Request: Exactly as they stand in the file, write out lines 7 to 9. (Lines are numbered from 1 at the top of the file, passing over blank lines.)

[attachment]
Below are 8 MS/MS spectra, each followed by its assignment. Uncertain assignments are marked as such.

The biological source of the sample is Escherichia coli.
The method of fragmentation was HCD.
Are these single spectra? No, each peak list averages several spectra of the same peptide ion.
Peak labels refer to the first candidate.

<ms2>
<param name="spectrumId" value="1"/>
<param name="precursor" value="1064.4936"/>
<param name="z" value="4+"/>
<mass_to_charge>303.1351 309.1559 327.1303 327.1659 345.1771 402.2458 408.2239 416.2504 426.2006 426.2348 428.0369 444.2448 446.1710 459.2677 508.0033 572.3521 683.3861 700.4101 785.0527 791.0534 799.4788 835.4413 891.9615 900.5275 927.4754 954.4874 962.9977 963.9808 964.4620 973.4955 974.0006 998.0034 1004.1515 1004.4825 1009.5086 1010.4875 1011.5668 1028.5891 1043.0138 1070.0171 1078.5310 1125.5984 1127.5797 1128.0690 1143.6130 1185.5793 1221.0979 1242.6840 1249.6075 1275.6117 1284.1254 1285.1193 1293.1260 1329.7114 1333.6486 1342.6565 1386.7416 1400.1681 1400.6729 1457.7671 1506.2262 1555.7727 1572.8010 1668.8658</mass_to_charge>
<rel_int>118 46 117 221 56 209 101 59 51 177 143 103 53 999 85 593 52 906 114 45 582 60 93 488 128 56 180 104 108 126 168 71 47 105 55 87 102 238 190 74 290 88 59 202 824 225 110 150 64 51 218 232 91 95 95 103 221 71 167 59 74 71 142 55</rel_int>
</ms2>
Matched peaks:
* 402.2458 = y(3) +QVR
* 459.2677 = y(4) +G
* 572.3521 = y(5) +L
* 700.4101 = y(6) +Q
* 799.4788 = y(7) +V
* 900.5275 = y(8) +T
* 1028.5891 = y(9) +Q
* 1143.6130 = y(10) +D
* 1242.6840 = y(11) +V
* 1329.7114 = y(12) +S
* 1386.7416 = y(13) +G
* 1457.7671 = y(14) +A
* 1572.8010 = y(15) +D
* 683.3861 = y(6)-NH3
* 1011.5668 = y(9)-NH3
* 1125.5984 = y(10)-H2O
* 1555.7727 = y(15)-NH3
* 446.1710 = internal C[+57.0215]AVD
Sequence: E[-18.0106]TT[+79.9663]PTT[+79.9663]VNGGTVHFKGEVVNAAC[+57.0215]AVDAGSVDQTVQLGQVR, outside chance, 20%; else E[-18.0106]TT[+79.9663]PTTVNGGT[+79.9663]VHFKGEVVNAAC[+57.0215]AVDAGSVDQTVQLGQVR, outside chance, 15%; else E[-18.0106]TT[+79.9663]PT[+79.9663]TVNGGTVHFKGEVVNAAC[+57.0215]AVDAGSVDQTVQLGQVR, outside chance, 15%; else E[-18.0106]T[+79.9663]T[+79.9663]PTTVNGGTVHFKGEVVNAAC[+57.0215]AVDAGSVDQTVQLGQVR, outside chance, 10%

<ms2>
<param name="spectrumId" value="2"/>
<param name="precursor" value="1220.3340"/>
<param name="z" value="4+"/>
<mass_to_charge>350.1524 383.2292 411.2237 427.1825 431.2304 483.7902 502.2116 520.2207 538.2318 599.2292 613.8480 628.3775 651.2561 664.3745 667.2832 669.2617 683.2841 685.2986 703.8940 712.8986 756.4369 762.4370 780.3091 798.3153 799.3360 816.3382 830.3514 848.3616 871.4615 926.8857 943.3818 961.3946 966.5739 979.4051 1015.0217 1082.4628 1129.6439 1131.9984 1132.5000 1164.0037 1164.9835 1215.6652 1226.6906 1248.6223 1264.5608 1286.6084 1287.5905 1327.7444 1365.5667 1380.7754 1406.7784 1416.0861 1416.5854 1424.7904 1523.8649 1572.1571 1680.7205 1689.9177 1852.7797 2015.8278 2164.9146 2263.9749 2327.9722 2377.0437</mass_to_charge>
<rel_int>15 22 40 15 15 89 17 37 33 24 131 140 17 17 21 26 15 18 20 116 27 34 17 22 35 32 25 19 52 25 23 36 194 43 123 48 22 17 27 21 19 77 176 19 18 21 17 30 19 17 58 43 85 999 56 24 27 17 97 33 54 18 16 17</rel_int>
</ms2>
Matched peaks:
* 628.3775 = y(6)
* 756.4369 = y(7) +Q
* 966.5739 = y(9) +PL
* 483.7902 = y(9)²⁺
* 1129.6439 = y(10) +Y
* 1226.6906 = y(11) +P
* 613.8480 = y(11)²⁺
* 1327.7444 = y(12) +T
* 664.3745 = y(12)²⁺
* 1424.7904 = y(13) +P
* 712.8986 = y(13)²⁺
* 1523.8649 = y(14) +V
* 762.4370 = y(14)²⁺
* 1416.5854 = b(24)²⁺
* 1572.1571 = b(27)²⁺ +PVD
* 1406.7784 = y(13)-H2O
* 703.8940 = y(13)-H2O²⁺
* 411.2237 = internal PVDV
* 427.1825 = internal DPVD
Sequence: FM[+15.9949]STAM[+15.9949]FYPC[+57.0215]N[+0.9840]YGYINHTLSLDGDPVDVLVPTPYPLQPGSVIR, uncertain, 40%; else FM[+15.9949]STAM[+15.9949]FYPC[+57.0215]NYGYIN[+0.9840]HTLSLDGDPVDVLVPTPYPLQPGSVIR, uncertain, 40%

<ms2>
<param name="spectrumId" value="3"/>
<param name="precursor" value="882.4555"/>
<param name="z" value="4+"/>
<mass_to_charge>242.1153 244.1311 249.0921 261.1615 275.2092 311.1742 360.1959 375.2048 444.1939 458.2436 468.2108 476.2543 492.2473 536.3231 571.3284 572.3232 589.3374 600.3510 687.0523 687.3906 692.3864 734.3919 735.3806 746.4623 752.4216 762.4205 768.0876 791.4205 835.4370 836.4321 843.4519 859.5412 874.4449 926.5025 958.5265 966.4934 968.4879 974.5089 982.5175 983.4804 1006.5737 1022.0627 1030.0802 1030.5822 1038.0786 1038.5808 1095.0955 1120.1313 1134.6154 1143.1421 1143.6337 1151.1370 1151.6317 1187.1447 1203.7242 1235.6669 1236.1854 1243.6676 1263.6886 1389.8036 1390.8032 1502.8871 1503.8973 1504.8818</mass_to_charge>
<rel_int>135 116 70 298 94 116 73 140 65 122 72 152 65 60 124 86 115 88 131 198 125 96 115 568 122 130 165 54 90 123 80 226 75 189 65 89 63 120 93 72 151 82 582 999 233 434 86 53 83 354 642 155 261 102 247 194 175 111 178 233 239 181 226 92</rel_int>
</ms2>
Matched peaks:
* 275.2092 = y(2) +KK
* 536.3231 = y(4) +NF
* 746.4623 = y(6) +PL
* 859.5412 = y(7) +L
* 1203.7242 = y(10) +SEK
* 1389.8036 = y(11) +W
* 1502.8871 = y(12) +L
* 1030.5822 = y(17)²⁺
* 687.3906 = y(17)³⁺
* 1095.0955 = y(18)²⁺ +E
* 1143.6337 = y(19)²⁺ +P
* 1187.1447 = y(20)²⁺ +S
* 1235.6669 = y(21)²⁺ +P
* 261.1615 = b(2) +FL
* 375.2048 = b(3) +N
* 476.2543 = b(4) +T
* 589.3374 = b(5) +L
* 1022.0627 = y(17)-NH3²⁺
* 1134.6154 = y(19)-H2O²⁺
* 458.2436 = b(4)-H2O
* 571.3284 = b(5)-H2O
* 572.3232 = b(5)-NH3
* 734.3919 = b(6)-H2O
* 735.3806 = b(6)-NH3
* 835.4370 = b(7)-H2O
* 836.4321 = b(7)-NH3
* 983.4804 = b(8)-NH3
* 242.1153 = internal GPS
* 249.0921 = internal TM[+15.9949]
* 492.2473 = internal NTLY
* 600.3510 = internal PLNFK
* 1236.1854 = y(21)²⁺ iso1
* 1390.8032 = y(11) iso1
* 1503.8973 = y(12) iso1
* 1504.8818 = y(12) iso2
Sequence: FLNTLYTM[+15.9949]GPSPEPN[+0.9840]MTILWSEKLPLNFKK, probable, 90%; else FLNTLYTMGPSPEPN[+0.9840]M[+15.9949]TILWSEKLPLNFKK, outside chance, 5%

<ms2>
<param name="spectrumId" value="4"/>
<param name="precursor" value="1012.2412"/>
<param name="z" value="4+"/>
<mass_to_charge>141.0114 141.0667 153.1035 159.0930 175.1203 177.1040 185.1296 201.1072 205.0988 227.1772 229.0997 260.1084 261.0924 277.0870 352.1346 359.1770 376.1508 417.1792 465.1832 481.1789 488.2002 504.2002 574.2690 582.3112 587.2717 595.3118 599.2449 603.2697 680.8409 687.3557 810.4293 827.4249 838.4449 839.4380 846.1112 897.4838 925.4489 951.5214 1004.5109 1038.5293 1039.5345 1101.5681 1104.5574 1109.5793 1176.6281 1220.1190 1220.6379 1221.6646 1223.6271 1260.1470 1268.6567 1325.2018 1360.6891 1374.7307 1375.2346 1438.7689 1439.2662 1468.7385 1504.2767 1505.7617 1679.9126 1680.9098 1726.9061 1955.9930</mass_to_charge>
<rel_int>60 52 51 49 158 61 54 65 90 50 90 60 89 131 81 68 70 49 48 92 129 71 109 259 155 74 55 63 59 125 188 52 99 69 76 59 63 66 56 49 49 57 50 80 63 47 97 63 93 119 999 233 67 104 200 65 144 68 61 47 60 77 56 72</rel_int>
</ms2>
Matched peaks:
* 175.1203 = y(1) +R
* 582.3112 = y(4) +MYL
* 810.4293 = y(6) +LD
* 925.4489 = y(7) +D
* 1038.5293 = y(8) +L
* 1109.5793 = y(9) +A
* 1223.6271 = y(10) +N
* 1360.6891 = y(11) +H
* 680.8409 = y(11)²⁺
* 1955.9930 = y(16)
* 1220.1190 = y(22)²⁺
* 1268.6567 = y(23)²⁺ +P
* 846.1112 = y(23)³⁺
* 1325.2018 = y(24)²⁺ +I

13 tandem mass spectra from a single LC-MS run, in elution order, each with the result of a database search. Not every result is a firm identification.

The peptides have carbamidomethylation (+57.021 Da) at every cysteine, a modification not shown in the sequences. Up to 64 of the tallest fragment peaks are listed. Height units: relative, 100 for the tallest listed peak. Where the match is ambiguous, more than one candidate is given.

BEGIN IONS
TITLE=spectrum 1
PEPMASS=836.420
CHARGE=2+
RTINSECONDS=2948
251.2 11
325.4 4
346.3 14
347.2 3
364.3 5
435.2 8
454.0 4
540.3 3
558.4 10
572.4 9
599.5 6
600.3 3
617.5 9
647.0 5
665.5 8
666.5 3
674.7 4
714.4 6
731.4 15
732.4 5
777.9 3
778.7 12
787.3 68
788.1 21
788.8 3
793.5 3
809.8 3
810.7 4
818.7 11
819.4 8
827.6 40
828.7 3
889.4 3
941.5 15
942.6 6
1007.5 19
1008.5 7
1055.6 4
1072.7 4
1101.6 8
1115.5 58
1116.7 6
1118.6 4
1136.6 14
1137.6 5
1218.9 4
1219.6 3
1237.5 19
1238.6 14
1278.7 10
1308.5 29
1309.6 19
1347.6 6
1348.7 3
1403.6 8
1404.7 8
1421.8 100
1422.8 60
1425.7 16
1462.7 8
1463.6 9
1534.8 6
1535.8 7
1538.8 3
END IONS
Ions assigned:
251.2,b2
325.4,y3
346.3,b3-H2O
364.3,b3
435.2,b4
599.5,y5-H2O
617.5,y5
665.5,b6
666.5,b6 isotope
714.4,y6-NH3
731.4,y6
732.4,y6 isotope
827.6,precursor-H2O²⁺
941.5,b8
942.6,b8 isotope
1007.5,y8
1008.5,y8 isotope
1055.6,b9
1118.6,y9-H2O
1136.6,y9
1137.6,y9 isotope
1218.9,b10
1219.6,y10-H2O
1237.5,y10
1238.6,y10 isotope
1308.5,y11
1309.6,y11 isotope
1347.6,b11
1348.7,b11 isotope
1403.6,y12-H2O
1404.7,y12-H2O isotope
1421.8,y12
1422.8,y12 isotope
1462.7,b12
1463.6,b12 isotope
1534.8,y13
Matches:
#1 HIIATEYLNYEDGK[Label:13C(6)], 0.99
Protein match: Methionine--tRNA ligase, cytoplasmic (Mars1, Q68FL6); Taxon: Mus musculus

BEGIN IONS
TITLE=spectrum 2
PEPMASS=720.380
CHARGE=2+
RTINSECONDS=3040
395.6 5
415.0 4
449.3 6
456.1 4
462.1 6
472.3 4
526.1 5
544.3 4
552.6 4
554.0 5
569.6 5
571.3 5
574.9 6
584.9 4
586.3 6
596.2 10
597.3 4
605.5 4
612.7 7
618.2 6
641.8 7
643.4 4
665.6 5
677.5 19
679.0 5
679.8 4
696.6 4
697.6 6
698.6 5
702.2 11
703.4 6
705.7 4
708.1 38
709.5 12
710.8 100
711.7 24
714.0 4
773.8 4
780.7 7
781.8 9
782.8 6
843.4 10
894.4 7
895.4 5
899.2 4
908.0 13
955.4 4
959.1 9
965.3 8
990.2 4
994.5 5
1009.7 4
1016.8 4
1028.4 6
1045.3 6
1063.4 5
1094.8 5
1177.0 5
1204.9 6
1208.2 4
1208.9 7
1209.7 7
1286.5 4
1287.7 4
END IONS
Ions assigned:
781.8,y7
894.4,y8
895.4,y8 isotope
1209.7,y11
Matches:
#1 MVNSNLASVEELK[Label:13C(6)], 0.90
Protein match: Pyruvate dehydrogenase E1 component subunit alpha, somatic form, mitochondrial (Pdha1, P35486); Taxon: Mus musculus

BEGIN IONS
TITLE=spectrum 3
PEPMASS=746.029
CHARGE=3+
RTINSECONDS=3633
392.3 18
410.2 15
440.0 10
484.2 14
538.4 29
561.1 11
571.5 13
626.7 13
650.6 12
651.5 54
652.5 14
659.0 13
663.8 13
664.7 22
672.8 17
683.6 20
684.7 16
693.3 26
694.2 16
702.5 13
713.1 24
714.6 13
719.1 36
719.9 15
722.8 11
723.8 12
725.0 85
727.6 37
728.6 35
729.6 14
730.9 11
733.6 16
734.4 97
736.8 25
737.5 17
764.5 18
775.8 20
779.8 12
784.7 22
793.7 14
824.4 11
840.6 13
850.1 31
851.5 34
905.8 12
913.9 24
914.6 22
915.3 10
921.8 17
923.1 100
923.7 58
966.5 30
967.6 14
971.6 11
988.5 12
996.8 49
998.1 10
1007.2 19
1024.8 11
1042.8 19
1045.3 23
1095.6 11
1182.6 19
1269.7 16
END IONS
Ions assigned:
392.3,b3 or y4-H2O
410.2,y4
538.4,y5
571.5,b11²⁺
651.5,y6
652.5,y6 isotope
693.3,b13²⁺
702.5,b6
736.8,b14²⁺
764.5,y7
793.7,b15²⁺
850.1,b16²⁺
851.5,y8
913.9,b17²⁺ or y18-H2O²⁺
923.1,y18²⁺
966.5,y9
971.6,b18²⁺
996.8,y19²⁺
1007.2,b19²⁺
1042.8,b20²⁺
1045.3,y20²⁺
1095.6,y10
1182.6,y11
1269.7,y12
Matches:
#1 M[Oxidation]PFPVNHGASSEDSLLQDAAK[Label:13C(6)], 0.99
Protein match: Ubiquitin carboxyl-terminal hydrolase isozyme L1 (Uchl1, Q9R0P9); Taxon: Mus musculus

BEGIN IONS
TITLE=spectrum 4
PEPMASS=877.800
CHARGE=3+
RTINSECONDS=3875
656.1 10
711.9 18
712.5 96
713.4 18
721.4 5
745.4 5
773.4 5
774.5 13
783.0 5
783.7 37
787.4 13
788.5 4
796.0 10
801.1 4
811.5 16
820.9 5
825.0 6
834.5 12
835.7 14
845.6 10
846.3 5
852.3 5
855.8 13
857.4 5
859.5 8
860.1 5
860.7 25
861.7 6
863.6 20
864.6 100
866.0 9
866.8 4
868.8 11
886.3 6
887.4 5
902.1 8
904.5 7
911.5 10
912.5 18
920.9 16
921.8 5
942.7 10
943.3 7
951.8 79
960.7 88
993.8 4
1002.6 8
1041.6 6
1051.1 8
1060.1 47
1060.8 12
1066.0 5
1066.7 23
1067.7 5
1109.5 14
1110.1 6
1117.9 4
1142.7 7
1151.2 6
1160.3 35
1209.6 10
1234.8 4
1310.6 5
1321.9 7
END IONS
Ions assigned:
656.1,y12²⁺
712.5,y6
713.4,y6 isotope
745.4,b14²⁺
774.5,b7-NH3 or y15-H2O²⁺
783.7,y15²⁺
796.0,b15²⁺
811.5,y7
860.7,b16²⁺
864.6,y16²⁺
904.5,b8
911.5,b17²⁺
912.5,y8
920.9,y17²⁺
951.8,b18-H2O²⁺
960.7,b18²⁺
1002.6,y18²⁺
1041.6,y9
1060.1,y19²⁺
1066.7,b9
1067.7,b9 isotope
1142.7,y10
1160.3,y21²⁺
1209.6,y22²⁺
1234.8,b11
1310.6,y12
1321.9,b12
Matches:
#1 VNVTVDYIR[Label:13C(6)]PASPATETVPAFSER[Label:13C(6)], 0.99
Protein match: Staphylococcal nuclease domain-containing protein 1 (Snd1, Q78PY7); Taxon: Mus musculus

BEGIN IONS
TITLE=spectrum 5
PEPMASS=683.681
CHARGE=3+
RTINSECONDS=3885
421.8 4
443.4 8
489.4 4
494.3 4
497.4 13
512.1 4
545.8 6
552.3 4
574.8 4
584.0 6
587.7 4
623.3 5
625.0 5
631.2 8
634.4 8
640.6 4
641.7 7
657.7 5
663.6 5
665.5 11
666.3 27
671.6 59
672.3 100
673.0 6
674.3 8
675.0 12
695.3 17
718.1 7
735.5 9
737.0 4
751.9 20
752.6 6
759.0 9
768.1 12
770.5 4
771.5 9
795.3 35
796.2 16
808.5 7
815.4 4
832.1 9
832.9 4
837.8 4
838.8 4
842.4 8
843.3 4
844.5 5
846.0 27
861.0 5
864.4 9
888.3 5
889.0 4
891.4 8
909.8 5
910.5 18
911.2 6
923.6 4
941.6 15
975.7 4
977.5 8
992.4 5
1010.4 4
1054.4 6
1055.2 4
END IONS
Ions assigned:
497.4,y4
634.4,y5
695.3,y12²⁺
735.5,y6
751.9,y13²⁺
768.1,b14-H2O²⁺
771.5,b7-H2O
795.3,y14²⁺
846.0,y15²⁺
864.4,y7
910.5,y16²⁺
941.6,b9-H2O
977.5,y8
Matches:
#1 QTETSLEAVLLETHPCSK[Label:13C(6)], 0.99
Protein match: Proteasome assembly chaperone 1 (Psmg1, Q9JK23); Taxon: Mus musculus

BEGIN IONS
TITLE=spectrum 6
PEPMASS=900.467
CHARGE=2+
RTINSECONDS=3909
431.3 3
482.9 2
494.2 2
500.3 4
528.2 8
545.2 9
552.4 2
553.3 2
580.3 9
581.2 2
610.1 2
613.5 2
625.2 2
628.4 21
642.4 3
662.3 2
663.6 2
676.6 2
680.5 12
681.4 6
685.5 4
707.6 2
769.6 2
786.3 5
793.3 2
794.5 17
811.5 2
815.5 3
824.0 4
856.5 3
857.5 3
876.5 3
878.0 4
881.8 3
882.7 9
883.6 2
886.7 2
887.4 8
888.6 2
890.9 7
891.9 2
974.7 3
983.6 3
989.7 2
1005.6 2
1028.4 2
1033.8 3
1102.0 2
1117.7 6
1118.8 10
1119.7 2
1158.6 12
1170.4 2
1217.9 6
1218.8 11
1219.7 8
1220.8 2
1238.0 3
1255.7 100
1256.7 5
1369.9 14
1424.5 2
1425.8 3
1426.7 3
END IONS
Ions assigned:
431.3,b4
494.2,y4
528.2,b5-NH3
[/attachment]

<param name="spectrumId" value="1"/>
<param name="precursor" value="1064.4936"/>
<param name="z" value="4+"/>